Tuesday, October 2, 2018

C.A.: 1978 Topps Bucky "*@!&%#ing" Dent

(Today is the 40th anniversary of something awful. It's time for Cardboard Appreciation. This is the 274th in a series):


The special one-game playoff between the Red Sox and Yankees on Oct. 2, 1978 began at 2:30 p.m. EST in Boston.

School didn't get out until 3 p.m. Then my brother and I took a bus 20 minutes back to our house. Our friend, Matt, lived four houses away. He was a Yankees fan, but it didn't matter. He was a big, goofy guy, harmless as Yankees fans go, and besides, earlier that season I had traded a bunch of 1978 Yankees to him for old cards from 1969 and 1971 that he had received from his older brother.

We definitely could head down into his family's basement den to watch the game, aired by WPIX, on a black-and-white TV propped up in the corner.

By the time we got over to his house to watch the game, the Red Sox were already ahead 1-0 and soon added another run. Matt was disappointed, but as youngsters who liked to goof off, we didn't watch the game too closely, only for the big moments.

One of those came in the seventh inning:

 --------------------------------------------------------------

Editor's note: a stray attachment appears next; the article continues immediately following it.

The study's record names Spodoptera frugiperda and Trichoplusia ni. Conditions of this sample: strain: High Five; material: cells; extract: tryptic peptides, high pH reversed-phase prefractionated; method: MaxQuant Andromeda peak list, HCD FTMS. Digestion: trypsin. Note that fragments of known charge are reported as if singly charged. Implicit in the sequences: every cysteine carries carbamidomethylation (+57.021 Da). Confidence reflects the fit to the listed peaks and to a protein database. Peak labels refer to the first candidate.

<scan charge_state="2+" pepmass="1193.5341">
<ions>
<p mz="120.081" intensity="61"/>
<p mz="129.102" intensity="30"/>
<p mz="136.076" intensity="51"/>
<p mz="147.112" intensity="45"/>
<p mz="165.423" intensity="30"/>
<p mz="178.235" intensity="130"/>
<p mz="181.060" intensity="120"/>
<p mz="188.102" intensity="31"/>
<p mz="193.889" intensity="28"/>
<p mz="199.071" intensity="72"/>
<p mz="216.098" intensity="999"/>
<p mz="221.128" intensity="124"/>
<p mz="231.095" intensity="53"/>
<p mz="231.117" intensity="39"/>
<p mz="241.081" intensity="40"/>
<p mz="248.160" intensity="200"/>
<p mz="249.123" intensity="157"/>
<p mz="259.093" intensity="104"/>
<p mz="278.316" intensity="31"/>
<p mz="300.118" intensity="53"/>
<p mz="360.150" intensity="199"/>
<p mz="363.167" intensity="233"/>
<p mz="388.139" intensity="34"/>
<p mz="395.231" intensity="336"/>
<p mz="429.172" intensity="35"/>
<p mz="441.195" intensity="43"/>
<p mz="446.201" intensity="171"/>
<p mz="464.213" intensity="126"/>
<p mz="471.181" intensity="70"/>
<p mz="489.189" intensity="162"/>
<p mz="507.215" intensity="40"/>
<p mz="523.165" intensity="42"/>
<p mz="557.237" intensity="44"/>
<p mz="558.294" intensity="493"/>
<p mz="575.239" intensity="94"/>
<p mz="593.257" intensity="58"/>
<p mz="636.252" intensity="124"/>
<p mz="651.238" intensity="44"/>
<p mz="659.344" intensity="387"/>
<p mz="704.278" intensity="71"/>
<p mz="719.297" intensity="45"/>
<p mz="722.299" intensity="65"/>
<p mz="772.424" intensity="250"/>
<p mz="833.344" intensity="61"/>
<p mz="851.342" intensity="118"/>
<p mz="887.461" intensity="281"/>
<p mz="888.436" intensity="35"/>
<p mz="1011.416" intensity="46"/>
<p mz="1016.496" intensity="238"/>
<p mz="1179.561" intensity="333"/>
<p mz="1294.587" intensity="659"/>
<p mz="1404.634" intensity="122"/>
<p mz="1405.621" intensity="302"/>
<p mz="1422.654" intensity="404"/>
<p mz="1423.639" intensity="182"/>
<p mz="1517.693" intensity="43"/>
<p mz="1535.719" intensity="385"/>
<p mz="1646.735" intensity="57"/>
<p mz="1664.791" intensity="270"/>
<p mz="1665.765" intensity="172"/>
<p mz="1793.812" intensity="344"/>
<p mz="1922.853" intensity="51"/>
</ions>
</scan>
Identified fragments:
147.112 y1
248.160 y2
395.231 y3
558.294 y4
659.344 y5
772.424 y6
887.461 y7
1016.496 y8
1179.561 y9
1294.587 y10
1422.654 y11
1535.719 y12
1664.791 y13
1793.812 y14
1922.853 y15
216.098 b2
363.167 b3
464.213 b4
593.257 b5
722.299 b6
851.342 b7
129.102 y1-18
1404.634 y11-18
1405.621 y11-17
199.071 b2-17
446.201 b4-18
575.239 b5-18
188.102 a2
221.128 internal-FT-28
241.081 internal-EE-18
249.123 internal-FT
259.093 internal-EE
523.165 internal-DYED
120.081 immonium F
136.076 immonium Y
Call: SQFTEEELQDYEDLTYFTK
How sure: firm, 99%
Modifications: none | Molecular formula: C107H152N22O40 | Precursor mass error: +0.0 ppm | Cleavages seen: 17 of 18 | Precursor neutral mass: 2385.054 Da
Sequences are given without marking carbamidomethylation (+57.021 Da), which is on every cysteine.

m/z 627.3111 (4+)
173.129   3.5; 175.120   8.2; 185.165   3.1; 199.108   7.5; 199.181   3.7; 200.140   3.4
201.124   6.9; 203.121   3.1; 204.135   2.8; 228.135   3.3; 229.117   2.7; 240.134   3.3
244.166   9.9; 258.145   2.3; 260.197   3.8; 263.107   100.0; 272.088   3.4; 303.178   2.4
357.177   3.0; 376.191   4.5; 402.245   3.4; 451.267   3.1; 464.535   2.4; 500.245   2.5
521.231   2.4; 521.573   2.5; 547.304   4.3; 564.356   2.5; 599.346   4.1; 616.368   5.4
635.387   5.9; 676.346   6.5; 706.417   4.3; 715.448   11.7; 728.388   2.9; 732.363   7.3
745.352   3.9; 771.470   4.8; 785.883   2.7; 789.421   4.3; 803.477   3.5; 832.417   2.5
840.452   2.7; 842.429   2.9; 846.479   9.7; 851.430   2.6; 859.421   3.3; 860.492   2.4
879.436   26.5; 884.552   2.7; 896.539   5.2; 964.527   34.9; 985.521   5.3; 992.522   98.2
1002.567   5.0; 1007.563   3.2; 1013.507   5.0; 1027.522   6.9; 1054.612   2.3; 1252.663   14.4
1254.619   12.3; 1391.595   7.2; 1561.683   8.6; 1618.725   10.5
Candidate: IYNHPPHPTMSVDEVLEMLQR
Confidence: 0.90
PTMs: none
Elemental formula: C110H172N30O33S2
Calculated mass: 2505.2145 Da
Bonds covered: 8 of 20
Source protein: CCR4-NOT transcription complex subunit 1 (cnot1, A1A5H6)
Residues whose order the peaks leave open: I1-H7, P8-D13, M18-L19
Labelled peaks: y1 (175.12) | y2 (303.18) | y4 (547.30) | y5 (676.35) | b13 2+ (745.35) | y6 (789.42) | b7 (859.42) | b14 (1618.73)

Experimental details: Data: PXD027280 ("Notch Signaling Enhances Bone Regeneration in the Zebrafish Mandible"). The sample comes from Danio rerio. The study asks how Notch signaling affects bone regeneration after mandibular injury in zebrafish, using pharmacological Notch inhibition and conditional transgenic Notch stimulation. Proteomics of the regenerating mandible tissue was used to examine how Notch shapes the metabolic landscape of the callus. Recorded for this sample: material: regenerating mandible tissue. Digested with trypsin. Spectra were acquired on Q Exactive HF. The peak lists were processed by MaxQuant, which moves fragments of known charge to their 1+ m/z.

Bill White: Now the batter's Bucky Dent, the Yankees shortstop. He's flied to right and popped to short. Dent's 0-for-2.

(Bucky Dent steps into the batters box, hands a few inches above the handle and squats toward the plate).

Bill White: Bucky got a key base hit here against Denny Eckersley when the Yankees won four in a row here the last time they played in Fenway Park. Eckersley had two strikes on him. This is another key situation for Bucky Dent. Runners at first and second, two outs, Yankees down two-nothing.

(Dent flails at a low pitch, barely checking his swing).

Bill White: Low, ball one.

Torrez has given up back-to-back singles by Chambliss and White here in the seventh inning. But he got pinch-hitter Jim Spencer and he's down ... uh, one ball, no strikes to Bucky Dent.

(Dent swings at a pitch over the plate and rolls onto the ground).

Bill White: Fouuuled off his foot. It's 1-and-1. (pause) Bucky's given up wearing protection on his (pause) left ankle. (pause). He fouls a lot of balls down there. He had been wearing a shin guard just where he's touching. Gene Monahan, the Yankee trainer, now out talking to Dent. Just off the left instep. Right there. And we'll get the ethyl chloride out and spray it. (pause). Dick Howser, the Yankee third base coach, in there looking. (pause). That's only temporary relief. Sometimes I wonder if it's relief at all. (chuckle).

(Replay of the swing)

Bill White: Here it is again. Dent getting on top of the ball, right off the left instep and that smarts. (pause). The bat boy brings Bucky a new bat and he'll exchange bats. (pause). The count's 1-and-1. Two outs. Two on. The Red Sox lead 2-0 in the seventh inning here at Fenway.

(Dent swings at the next pitch sending the ball high toward the left field corner)